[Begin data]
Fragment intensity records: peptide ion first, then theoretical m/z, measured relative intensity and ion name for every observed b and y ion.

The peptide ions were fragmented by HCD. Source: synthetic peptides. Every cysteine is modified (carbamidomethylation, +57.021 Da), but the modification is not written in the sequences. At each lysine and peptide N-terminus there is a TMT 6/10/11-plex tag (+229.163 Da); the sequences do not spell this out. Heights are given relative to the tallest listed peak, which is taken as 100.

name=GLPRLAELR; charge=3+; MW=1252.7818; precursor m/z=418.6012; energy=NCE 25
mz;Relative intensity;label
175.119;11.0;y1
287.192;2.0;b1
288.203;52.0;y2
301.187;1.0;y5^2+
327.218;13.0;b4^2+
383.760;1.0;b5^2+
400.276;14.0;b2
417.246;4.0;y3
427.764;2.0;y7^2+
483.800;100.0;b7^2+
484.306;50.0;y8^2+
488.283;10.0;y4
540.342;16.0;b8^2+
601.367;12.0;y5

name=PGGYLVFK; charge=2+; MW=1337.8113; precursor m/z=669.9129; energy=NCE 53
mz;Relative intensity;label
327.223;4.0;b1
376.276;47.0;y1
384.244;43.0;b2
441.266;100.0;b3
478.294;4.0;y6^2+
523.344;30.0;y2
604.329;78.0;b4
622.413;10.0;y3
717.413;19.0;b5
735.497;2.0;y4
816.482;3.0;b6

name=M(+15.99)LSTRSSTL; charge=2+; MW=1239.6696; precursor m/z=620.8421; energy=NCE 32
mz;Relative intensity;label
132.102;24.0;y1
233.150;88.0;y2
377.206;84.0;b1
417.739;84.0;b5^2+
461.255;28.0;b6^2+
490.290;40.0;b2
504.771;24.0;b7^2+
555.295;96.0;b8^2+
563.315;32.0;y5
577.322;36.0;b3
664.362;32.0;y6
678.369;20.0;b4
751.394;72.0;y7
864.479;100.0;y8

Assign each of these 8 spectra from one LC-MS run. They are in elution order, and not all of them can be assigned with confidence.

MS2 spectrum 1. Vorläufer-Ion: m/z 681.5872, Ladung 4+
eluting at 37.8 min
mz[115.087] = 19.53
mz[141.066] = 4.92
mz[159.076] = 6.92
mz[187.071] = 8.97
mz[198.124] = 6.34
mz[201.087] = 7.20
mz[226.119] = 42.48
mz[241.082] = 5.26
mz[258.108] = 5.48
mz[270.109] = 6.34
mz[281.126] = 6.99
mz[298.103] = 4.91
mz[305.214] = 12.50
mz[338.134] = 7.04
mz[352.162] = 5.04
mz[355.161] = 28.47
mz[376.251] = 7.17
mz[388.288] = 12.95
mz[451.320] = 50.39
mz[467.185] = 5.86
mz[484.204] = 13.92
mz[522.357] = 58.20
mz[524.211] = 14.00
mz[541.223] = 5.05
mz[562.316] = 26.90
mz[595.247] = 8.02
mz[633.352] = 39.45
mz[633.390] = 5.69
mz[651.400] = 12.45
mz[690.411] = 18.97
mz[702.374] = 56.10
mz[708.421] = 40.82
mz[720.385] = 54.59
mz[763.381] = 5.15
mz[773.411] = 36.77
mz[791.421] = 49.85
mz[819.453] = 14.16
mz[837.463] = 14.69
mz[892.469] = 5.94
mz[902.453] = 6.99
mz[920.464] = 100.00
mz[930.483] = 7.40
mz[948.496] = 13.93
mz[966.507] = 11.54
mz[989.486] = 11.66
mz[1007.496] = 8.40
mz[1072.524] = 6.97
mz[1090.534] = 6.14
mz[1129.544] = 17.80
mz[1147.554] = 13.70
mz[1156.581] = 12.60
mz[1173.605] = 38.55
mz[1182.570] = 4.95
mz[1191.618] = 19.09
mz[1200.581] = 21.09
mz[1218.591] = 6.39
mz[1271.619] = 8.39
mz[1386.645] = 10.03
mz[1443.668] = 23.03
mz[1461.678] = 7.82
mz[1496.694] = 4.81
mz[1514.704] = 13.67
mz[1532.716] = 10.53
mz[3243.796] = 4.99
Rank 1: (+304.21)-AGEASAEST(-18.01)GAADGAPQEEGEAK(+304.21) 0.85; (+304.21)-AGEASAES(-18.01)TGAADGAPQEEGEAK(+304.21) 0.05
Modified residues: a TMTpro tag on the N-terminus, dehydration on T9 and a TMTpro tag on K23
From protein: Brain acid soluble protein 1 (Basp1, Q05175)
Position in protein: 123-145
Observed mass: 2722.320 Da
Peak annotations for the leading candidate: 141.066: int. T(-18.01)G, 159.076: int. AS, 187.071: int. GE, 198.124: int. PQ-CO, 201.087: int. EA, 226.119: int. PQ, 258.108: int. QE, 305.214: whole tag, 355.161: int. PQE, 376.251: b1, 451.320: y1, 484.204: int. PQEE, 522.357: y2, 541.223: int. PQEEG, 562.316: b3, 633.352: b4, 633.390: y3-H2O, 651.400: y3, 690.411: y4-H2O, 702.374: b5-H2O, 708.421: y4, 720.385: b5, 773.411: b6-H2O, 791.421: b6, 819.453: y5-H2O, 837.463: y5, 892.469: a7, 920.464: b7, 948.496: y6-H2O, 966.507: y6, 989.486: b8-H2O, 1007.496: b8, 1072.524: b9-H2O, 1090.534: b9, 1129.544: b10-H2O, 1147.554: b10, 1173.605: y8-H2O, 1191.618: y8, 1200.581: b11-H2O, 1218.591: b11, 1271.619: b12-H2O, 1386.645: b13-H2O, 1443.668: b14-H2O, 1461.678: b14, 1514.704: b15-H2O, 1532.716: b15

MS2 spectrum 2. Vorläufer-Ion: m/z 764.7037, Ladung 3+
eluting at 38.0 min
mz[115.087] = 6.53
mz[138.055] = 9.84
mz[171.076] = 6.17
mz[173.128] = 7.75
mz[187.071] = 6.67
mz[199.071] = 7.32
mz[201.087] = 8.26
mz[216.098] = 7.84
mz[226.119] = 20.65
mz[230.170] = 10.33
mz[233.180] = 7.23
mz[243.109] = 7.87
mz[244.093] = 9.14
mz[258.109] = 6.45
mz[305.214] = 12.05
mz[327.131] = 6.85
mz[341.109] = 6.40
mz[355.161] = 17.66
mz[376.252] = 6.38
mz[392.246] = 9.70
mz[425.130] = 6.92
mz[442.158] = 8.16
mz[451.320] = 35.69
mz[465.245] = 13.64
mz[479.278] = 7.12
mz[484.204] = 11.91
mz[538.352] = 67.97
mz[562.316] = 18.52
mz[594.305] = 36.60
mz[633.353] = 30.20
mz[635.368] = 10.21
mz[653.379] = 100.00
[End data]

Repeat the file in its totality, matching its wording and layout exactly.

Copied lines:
Fragment intensity records: peptide ion first, then theoretical m/z, measured relative intensity and ion name for every observed b and y ion.

The peptide ions were fragmented by HCD. Source: synthetic peptides. Every cysteine is modified (carbamidomethylation, +57.021 Da), but the modification is not written in the sequences. At each lysine and peptide N-terminus there is a TMT 6/10/11-plex tag (+229.163 Da); the sequences do not spell this out. Heights are given relative to the tallest listed peak, which is taken as 100.

name=GLPRLAELR; charge=3+; MW=1252.7818; precursor m/z=418.6012; energy=NCE 25
mz;Relative intensity;label
175.119;11.0;y1
287.192;2.0;b1
288.203;52.0;y2
301.187;1.0;y5^2+
327.218;13.0;b4^2+
383.760;1.0;b5^2+
400.276;14.0;b2
417.246;4.0;y3
427.764;2.0;y7^2+
483.800;100.0;b7^2+
484.306;50.0;y8^2+
488.283;10.0;y4
540.342;16.0;b8^2+
601.367;12.0;y5

name=PGGYLVFK; charge=2+; MW=1337.8113; precursor m/z=669.9129; energy=NCE 53
mz;Relative intensity;label
327.223;4.0;b1
376.276;47.0;y1
384.244;43.0;b2
441.266;100.0;b3
478.294;4.0;y6^2+
523.344;30.0;y2
604.329;78.0;b4
622.413;10.0;y3
717.413;19.0;b5
735.497;2.0;y4
816.482;3.0;b6

name=M(+15.99)LSTRSSTL; charge=2+; MW=1239.6696; precursor m/z=620.8421; energy=NCE 32
mz;Relative intensity;label
132.102;24.0;y1
233.150;88.0;y2
377.206;84.0;b1
417.739;84.0;b5^2+
461.255;28.0;b6^2+
490.290;40.0;b2
504.771;24.0;b7^2+
555.295;96.0;b8^2+
563.315;32.0;y5
577.322;36.0;b3
664.362;32.0;y6
678.369;20.0;b4
751.394;72.0;y7
864.479;100.0;y8

Assign each of these 8 spectra from one LC-MS run. They are in elution order, and not all of them can be assigned with confidence.

MS2 spectrum 1. Vorläufer-Ion: m/z 681.5872, Ladung 4+
eluting at 37.8 min
mz[115.087] = 19.53
mz[141.066] = 4.92
mz[159.076] = 6.92
mz[187.071] = 8.97
mz[198.124] = 6.34
mz[201.087] = 7.20
mz[226.119] = 42.48
mz[241.082] = 5.26
mz[258.108] = 5.48
mz[270.109] = 6.34
mz[281.126] = 6.99
mz[298.103] = 4.91
mz[305.214] = 12.50
mz[338.134] = 7.04
mz[352.162] = 5.04
mz[355.161] = 28.47
mz[376.251] = 7.17
mz[388.288] = 12.95
mz[451.320] = 50.39
mz[467.185] = 5.86
mz[484.204] = 13.92
mz[522.357] = 58.20
mz[524.211] = 14.00
mz[541.223] = 5.05
mz[562.316] = 26.90
mz[595.247] = 8.02
mz[633.352] = 39.45
mz[633.390] = 5.69
mz[651.400] = 12.45
mz[690.411] = 18.97
mz[702.374] = 56.10
mz[708.421] = 40.82
mz[720.385] = 54.59
mz[763.381] = 5.15
mz[773.411] = 36.77
mz[791.421] = 49.85
mz[819.453] = 14.16
mz[837.463] = 14.69
mz[892.469] = 5.94
mz[902.453] = 6.99
mz[920.464] = 100.00
mz[930.483] = 7.40
mz[948.496] = 13.93
mz[966.507] = 11.54
mz[989.486] = 11.66
mz[1007.496] = 8.40
mz[1072.524] = 6.97
mz[1090.534] = 6.14
mz[1129.544] = 17.80
mz[1147.554] = 13.70
mz[1156.581] = 12.60
mz[1173.605] = 38.55
mz[1182.570] = 4.95
mz[1191.618] = 19.09
mz[1200.581] = 21.09
mz[1218.591] = 6.39
mz[1271.619] = 8.39
mz[1386.645] = 10.03
mz[1443.668] = 23.03
mz[1461.678] = 7.82
mz[1496.694] = 4.81
mz[1514.704] = 13.67
mz[1532.716] = 10.53
mz[3243.796] = 4.99
Rank 1: (+304.21)-AGEASAEST(-18.01)GAADGAPQEEGEAK(+304.21) 0.85; (+304.21)-AGEASAES(-18.01)TGAADGAPQEEGEAK(+304.21) 0.05
Modified residues: a TMTpro tag on the N-terminus, dehydration on T9 and a TMTpro tag on K23
From protein: Brain acid soluble protein 1 (Basp1, Q05175)
Position in protein: 123-145
Observed mass: 2722.320 Da
Peak annotations for the leading candidate: 141.066: int. T(-18.01)G, 159.076: int. AS, 187.071: int. GE, 198.124: int. PQ-CO, 201.087: int. EA, 226.119: int. PQ, 258.108: int. QE, 305.214: whole tag, 355.161: int. PQE, 376.251: b1, 451.320: y1, 484.204: int. PQEE, 522.357: y2, 541.223: int. PQEEG, 562.316: b3, 633.352: b4, 633.390: y3-H2O, 651.400: y3, 690.411: y4-H2O, 702.374: b5-H2O, 708.421: y4, 720.385: b5, 773.411: b6-H2O, 791.421: b6, 819.453: y5-H2O, 837.463: y5, 892.469: a7, 920.464: b7, 948.496: y6-H2O, 966.507: y6, 989.486: b8-H2O, 1007.496: b8, 1072.524: b9-H2O, 1090.534: b9, 1129.544: b10-H2O, 1147.554: b10, 1173.605: y8-H2O, 1191.618: y8, 1200.581: b11-H2O, 1218.591: b11, 1271.619: b12-H2O, 1386.645: b13-H2O, 1443.668: b14-H2O, 1461.678: b14, 1514.704: b15-H2O, 1532.716: b15

MS2 spectrum 2. Vorläufer-Ion: m/z 764.7037, Ladung 3+
eluting at 38.0 min
mz[115.087] = 6.53
mz[138.055] = 9.84
mz[171.076] = 6.17
mz[173.128] = 7.75
mz[187.071] = 6.67
mz[199.071] = 7.32
mz[201.087] = 8.26
mz[216.098] = 7.84
mz[226.119] = 20.65
mz[230.170] = 10.33
mz[233.180] = 7.23
mz[243.109] = 7.87
mz[244.093] = 9.14
mz[258.109] = 6.45
mz[305.214] = 12.05
mz[327.131] = 6.85
mz[341.109] = 6.40
mz[355.161] = 17.66
mz[376.252] = 6.38
mz[392.246] = 9.70
mz[425.130] = 6.92
mz[442.158] = 8.16
mz[451.320] = 35.69
mz[465.245] = 13.64
mz[479.278] = 7.12
mz[484.204] = 11.91
mz[538.352] = 67.97
mz[562.316] = 18.52
mz[594.305] = 36.60
mz[633.353] = 30.20
mz[635.368] = 10.21
mz[653.379] = 100.00